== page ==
Shimanoumi defeats Tochinoshin (Oshidashi) – It’s painful to watch Tochinoshin struggle in matches like this, but unless some miracle brings his knee back from the happy hunting grounds, this is probably the best Tochinoshin can do. The limited training regimen prior to Natsu has clearly dampened whatever fighting edge he has left.

Kaisei defeats Myogiryu (Oshidashi) – Myogiryu took the fight to the big Brazilian, and manhandled him to the bales before loading a throw. But there’s just so much Kaisei to move that even the best placed pivot is a risk. Both men collapsed into the throw, and the gumbai went to Myogiryu. Replays show Myogiryu touching down first, and the gyoji ended up revised, giving Kaisei an opening day win.

Tamawashi defeats Ikioi (Kotenage) – Both of the rikishi have more injuries than is reasonable, but they mount the dohyo with grim determination and fighting sprit. But you have to wonder when Tamawashi is going to stop using that Kotenage. Ikioi took it today, and it seems to have been bothering him following the match.

Ishiura defeats Chiyotairyu (Tsukiotoshi) – As most fans know, I am not usually in favor of a henka, but today’s flying leap was a graceful work of sumo art, and thunder god Chiyotairyu went blasting forward at the tachiai, sealing his doom. Ok Ishiura, don’t make a habit out of that.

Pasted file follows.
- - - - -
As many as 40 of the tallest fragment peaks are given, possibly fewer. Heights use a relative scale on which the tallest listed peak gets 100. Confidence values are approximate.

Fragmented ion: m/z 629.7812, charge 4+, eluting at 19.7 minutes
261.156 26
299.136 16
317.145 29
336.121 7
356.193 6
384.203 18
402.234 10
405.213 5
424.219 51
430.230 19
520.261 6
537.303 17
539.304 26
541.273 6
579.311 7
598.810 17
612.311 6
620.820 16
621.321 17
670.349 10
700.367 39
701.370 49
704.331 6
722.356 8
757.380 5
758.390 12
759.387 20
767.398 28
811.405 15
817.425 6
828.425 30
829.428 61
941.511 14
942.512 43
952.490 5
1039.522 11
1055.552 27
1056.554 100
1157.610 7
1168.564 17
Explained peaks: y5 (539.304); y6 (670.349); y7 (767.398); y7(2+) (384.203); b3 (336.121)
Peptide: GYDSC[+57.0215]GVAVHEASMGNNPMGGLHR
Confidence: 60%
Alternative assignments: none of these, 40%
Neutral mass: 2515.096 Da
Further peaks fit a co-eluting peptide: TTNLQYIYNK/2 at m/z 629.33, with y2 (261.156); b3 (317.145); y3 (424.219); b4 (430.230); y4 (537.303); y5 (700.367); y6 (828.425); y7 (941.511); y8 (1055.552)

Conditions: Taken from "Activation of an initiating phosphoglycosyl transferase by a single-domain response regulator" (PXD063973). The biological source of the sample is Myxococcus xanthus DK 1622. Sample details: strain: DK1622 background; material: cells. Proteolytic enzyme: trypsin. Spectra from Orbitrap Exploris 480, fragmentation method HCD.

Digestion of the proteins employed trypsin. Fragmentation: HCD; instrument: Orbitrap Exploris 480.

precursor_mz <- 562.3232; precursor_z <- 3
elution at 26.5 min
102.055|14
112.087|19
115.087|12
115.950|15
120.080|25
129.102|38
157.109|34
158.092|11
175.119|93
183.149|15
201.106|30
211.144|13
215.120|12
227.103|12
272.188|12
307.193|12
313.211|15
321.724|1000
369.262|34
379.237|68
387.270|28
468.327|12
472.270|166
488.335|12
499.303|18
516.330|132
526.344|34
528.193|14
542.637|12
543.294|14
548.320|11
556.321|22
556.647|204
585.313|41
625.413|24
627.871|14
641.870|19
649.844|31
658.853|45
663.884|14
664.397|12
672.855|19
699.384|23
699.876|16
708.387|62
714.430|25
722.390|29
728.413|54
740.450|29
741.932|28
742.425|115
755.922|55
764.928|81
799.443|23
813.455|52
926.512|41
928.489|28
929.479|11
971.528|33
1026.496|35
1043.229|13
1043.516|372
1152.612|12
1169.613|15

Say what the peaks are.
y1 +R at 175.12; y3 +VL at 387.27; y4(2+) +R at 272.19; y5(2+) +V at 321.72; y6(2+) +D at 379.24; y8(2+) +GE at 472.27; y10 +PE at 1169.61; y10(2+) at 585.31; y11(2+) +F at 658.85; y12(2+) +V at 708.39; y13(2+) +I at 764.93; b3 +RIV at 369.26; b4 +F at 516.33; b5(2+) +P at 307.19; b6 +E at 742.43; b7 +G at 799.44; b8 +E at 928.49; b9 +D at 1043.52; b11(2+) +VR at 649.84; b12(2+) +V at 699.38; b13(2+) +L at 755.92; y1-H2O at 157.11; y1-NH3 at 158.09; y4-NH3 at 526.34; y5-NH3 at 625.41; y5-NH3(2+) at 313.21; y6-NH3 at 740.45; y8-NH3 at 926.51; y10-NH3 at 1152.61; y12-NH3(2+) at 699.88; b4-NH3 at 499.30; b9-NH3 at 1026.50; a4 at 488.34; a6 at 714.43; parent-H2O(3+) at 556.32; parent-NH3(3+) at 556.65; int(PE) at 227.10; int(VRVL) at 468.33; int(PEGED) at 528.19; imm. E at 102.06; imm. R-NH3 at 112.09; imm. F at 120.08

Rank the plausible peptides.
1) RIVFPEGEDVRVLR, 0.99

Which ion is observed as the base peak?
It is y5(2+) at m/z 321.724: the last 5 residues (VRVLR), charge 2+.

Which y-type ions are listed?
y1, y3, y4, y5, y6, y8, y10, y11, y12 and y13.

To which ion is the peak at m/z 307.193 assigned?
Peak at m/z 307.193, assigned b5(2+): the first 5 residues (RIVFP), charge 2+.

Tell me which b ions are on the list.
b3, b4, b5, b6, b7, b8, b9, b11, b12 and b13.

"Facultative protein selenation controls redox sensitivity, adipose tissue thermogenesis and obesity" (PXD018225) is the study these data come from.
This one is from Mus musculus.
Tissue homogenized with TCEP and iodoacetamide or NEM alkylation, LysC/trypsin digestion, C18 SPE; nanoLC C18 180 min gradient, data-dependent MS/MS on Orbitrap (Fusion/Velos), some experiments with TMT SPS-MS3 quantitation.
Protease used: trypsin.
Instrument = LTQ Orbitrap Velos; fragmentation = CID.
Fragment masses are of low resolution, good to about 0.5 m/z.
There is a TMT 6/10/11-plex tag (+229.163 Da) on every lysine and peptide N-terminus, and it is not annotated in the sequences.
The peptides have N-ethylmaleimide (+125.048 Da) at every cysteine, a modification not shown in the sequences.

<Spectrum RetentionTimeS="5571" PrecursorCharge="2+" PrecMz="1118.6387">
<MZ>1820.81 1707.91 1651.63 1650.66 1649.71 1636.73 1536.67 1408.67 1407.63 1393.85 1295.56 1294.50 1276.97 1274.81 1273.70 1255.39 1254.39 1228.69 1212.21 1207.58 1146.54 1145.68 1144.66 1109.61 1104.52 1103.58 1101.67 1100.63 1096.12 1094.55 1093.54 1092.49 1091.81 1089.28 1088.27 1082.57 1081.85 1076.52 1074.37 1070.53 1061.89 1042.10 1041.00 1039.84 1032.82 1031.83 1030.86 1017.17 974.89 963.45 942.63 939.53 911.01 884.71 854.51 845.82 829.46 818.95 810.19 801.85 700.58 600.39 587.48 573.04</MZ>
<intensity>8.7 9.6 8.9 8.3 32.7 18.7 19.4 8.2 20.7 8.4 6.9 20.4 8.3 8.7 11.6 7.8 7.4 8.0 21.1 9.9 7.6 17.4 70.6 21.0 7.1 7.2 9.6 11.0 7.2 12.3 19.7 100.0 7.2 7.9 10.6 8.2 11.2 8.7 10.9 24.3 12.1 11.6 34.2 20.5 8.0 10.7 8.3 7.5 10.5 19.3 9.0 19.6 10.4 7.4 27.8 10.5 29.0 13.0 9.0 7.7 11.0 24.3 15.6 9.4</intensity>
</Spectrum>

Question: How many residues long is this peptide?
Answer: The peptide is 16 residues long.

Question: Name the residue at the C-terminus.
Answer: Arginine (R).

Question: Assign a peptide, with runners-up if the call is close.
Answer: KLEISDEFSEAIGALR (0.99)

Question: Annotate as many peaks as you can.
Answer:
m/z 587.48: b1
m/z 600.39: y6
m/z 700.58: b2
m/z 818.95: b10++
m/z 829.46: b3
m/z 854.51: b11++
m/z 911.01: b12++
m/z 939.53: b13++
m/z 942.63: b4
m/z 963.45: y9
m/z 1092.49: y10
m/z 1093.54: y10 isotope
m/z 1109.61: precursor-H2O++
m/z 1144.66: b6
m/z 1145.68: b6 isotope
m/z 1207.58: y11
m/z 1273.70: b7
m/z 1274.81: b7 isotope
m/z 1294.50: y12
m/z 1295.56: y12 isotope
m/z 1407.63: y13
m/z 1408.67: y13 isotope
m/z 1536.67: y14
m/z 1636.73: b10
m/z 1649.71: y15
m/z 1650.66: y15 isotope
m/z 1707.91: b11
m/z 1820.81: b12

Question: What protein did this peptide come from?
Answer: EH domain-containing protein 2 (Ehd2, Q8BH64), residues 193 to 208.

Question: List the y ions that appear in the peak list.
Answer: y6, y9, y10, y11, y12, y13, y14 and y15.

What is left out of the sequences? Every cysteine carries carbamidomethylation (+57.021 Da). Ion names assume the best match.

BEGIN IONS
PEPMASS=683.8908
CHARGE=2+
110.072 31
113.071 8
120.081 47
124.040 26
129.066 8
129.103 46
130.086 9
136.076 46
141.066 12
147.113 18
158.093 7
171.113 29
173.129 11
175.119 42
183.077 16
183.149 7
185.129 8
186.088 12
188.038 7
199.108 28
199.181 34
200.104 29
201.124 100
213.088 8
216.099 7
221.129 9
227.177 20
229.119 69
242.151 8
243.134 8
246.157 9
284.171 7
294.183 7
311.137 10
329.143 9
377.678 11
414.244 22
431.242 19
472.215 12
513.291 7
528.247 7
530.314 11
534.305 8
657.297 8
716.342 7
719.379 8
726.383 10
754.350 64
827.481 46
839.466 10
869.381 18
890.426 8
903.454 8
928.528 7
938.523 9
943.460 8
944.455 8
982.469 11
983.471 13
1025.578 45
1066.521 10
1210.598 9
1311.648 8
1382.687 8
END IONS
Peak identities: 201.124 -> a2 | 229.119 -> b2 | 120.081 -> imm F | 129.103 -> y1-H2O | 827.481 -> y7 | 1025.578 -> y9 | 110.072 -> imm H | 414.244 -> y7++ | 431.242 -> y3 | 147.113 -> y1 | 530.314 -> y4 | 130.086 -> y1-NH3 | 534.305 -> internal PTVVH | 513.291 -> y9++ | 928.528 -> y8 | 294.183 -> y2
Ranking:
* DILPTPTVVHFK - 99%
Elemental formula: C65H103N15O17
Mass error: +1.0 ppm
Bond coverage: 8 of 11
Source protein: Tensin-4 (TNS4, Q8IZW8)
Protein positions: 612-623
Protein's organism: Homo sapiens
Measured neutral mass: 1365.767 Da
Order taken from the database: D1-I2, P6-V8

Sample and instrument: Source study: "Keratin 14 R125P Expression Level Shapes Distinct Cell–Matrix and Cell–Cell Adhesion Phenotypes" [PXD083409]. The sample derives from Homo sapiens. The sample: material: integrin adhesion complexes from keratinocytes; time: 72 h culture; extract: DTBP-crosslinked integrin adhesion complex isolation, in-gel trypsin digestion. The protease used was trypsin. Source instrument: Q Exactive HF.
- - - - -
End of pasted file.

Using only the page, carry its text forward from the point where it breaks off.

Tokushoryu defeats Terutsuyoshi (Okuridashi) – Am I too sentimental? Maybe. Terutsuyoshi got the better of the opening move, and took inside position at the tachiai. But as he drove forward, Tokushoryu set up his side step at the tawara that took him to the yusho this January. But points to Terutsuyoshi who read it well enough to stay on his feet and in the ring. But he was turned around to the point where a firm shove from behind by Tokushoryu sent him into the timekeeper’s lap.

Ryuden defeats Enho (Kotenage) – The first thing of note, Ryuden mounted the dohyo with un-stiffened sagari. Rather than some manner of sumo faux-pas, I have it on reasonable authority that those are / were Shobushi sagari! Enho’s opening gambit found it’s mark with a frontal grip on Ryuden’s mawashi, but in a deft move he was able to circle against Enho’s pivot, and was rewarded with a grip across Enho’s upper arm. Ryuden dropped his inside hip and launched Enho to the clay. Nice move from Ryuden today.

Abi defeats Hokutofuji (Hikiotoshi) – Hokutofuji’s handshake tachiai had zero chance today as Abi had his hands at Hokutofuji’s neck in the first step. Finding himself trapped, he pushed forward to find Abi stepping to the side, sending Hokutofuji to the clay. Messy fight for Hokutofuji.

Kagayaki defeats Aoiyama (Hikiotoshi)- A clean sweep for the Takadagawa rikishi, Big Dan Aoiyama opened strong, but Kagayaki was able to keep his feet and keep low. I love watching how heavy his feet are in this match, just damn impeccable footwork again from Kagayaki. As can happen with Aoiyama, Kagayaki caught him to far forward and Kagayaki helped him to the clay.